For much of the Middle Ages, especially from 1250–1350, ‘English work’ was enormously prized around Europe from Spain to Iceland. Popes took pains to acquire it; bishops coveted it; the quality was such that the remnants have ended up in the treasuries of Europe. London, especially the area around St Paul’s, was famous for its production. And what was English work? Embroidery, that’s what. Beautiful, costly, high-quality embroidered pieces, much of it using gold or silver thread, sometimes embellished with pearls and precious stones. Matthew Paris tells a story about Pope Innocent IV spotting some English bishops wearing lovely vestments and badgering them to find some of it for him, preferably for the lowest possible cost. The point of the story was the pope’s acquisitiveness; what it also makes clear is that English work was conspicuous for its workmanship and beauty.
The last exhibition of Opus Anglicanum was 50 years ago; now the V&A is giving this generation an opportunity to see for itself pieces that have been assembled from around Europe from the 12th to the 16th century — though the catalogue observes that Anglo-Saxon embroidery was hot too. It’s a wonderful collection, mostly liturgical vestments — copes and chasubles that the priest or bishop would wear at mass — but including some secular pieces. What it should do is put embroidery in its proper place as an art form alongside stained glass, floor mosaic, painting and manuscript illustration, with which it shares exactly the same artistic form and imagery. There’s one lovely embroidered panel here of poor St Hippolytus being martyred which has grotesque figures at the top — animals with leering human heads — that are identical to those you find in the margins of manuscripts of the same period.
Yet, obviously enough, embroidery, and needlework generally, has never had quite the same recognition as those others, perhaps because art historians were chary of it, partly because the material is uniquely vulnerable to the effects of light and time, and partly, perhaps, because needlework is seen as women’s stuff.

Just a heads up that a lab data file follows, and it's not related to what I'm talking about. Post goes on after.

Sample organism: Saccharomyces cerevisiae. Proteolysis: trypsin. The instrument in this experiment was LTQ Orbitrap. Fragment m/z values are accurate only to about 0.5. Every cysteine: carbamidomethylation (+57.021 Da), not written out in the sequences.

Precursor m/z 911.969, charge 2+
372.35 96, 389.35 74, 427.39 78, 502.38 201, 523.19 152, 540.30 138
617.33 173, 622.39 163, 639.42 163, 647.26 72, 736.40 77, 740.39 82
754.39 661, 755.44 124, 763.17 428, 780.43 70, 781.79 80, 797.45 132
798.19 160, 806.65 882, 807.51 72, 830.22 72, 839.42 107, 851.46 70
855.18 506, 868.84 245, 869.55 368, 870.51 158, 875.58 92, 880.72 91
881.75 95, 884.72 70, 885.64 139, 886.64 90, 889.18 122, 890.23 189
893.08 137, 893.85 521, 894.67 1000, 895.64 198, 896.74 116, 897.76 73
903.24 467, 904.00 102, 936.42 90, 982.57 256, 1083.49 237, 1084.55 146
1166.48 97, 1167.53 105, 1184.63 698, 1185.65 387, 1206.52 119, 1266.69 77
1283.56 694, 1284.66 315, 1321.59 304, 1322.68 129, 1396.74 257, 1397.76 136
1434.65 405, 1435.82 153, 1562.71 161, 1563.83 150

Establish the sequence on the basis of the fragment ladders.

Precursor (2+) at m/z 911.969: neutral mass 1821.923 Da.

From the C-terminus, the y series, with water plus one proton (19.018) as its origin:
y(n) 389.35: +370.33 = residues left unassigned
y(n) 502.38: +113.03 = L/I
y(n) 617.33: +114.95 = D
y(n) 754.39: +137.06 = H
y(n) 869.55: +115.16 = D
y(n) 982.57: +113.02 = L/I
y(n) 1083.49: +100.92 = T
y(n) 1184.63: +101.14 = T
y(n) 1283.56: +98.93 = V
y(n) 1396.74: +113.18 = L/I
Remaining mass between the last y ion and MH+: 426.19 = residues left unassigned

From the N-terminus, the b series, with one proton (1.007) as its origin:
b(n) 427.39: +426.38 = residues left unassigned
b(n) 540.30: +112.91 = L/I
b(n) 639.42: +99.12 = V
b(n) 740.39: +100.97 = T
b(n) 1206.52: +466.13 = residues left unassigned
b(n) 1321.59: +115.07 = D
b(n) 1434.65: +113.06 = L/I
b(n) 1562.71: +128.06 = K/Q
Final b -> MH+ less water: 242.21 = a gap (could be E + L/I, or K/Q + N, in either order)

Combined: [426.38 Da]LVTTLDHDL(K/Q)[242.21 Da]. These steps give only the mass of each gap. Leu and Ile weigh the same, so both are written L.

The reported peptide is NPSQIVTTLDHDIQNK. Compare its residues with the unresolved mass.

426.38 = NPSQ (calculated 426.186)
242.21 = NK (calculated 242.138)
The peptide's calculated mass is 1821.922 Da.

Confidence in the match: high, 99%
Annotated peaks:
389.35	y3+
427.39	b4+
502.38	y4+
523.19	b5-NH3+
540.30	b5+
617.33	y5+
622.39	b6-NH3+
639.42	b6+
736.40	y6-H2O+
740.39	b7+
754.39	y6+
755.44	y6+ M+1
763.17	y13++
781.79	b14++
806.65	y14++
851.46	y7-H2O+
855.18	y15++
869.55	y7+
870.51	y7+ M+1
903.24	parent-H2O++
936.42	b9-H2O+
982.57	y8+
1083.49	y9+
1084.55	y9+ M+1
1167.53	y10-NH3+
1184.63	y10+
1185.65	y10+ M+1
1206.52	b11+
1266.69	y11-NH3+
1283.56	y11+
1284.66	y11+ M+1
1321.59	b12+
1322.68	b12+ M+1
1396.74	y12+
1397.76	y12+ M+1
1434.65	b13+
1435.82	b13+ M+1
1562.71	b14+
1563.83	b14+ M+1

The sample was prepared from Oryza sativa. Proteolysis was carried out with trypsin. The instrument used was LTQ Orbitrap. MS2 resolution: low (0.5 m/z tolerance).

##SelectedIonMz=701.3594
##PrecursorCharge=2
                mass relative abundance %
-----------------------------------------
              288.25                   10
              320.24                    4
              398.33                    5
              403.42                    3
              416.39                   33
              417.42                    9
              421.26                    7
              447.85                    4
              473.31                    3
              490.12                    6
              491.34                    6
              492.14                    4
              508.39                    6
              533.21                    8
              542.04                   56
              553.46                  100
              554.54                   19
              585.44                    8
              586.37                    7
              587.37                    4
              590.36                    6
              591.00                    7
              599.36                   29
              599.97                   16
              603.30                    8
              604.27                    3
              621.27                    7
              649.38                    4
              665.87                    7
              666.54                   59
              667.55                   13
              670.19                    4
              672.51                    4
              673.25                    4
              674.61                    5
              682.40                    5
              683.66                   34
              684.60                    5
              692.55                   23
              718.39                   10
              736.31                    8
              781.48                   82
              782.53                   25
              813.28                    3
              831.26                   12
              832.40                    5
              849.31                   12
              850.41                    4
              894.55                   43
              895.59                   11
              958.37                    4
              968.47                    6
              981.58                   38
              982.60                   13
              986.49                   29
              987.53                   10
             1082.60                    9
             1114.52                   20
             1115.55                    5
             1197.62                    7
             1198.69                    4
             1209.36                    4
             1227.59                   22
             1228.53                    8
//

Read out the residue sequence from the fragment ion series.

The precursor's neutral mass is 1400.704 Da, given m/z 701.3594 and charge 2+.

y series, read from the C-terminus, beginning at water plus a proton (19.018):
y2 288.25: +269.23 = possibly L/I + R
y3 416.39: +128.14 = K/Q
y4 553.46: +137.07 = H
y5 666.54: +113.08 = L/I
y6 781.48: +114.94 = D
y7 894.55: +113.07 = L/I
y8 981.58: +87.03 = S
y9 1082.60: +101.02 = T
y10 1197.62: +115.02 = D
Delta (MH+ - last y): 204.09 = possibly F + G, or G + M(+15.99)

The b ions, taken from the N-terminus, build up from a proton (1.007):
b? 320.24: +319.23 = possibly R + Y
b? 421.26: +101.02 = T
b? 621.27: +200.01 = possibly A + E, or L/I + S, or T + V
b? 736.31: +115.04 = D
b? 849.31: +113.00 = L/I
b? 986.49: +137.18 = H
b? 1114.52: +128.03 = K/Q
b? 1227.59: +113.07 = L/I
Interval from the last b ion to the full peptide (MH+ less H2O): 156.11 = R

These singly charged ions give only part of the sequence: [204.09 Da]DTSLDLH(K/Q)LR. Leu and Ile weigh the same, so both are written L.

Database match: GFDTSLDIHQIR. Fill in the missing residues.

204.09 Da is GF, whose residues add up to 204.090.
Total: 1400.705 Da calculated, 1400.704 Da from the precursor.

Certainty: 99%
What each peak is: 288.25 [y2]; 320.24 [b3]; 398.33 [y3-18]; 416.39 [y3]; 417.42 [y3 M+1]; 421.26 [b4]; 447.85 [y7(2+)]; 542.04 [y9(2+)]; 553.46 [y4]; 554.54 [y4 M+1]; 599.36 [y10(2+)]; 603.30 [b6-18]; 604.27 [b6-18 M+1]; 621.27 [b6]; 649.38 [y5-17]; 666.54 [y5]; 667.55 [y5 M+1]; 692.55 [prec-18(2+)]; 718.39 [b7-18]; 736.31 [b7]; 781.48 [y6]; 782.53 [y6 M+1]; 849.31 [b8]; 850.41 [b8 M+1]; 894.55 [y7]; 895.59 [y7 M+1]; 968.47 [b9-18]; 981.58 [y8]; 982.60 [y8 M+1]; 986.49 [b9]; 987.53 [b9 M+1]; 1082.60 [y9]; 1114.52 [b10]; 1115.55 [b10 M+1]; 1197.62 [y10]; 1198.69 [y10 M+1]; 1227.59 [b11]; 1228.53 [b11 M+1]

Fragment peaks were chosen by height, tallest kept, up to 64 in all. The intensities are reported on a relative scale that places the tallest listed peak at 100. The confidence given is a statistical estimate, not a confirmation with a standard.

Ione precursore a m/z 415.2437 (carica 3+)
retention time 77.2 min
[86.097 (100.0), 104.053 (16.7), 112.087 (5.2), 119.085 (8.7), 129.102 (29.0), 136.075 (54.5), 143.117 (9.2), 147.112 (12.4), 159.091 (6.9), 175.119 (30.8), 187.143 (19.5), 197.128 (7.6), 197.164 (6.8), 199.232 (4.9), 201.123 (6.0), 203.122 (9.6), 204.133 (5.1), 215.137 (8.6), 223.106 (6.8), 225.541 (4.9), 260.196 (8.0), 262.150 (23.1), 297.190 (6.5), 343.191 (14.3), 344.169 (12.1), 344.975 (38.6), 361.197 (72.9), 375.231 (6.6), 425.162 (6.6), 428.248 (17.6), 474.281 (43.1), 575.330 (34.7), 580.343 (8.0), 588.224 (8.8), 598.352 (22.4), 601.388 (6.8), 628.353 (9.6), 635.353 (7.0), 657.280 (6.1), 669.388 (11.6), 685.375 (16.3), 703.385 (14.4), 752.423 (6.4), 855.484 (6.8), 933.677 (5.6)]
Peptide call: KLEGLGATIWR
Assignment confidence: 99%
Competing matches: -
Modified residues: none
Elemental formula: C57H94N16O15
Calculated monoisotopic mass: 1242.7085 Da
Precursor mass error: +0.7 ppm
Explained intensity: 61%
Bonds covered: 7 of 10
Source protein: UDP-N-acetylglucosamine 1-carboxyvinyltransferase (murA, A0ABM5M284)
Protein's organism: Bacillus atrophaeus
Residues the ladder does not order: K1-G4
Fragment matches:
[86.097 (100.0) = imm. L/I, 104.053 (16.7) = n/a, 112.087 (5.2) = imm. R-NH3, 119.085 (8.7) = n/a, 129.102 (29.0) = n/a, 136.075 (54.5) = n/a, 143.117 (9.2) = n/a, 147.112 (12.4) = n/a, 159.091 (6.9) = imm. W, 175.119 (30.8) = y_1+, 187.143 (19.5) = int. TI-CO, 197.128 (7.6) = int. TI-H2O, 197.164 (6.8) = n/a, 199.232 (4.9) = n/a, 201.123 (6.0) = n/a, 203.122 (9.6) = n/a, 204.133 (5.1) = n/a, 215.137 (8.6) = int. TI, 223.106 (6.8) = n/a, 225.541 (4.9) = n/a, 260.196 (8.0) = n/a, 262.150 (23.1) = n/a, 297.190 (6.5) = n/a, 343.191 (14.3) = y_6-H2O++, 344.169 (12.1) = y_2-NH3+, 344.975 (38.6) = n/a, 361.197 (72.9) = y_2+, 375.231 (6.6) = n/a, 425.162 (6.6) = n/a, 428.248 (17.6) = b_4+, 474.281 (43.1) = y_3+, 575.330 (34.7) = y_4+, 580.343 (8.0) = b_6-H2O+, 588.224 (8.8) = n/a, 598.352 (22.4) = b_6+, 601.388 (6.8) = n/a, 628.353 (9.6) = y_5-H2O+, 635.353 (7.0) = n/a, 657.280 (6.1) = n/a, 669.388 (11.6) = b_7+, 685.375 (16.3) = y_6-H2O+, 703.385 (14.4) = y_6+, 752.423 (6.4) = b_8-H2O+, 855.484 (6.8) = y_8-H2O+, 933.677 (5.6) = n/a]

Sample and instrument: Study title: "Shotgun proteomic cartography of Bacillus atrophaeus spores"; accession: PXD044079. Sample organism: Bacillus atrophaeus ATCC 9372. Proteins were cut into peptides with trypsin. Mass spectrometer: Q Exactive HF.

Certainly women did take part in the production of English work (the term was generic; for obvious reasons it wasn’t used in England), though probably not as designers so much as needlewomen. It’s likely that some workshops were mixed. The pay rates reflected skill, with the draughtsmen getting eight pence a day in 1330, and needlewomen just over twopence. The exhibition, and website, usefully includes a video of couching, the technique whereby gold thread was attached to cloth by understitching, barely visible on the surface, and split-stitching, which allowed the embroiderer to follow the contours of the shape they were filling in, like brushstrokes. The skill was extraordinary. From the end of the Black Death up to the 16th century, techniques changed, and sometimes figures were sewn on to a backdrop, having been completed elsewhere.
The problem with the material is starkly apparent. Colours fade on fabric and thread far more markedly than they do on any other medium, especially black, blues and greens. Reds are OK, but the patchy survival of one colour group over the rest gives an unbalanced composition. I’d like to have seen a reconstruction of what at least one piece would have looked like originally — brilliantly garish, just like so much other work of the period. The ravages of time have given us — as in cathedrals — an altogether false idea of medieval taste, which liked colour, gold and silver, and lots of it.
The thing about these objects is that they were intended for use. Yet most of the fabulously elaborate decorative scheme on, say, the Madrid cope (c.1300) — unique in its cycle of Old Testament stories, including the Creation (when God creates animals, he includes a unicorn) — would not have been visible to the congregation looking at the vestments at mass or in procession. You’d have seen the crucifixion strategically placed on the back, with glimpses of the rest. So the notion that these decorative schemes were somehow stories in stitches for the unlettered doesn’t wash. These things could be seen in their full glory by only a few people, including their makers — and God — though they’d still have been beautiful to behold.
What this exhibition makes abundantly clear is that right up to the Reformation, there were wonderful embroidered pieces being produced in London, though few survive. The most impressive may be the pall for the Fishmongers’ Company — guilds sent their members off to their eternal rest in style, their coffins covered with the guild pall — complete with mermaids, angels and merknights. It’s an object for use, display and of craft pride.
It wasn’t just moths and light that took their toll on similar pieces. The iconoclasts of the Reformation — Thomas Cromwell’s commissioners and their successors — gave the vestments short shrift when they made their inventories of church possessions; many were wilfully destroyed, or melted down for their gold. Bastards.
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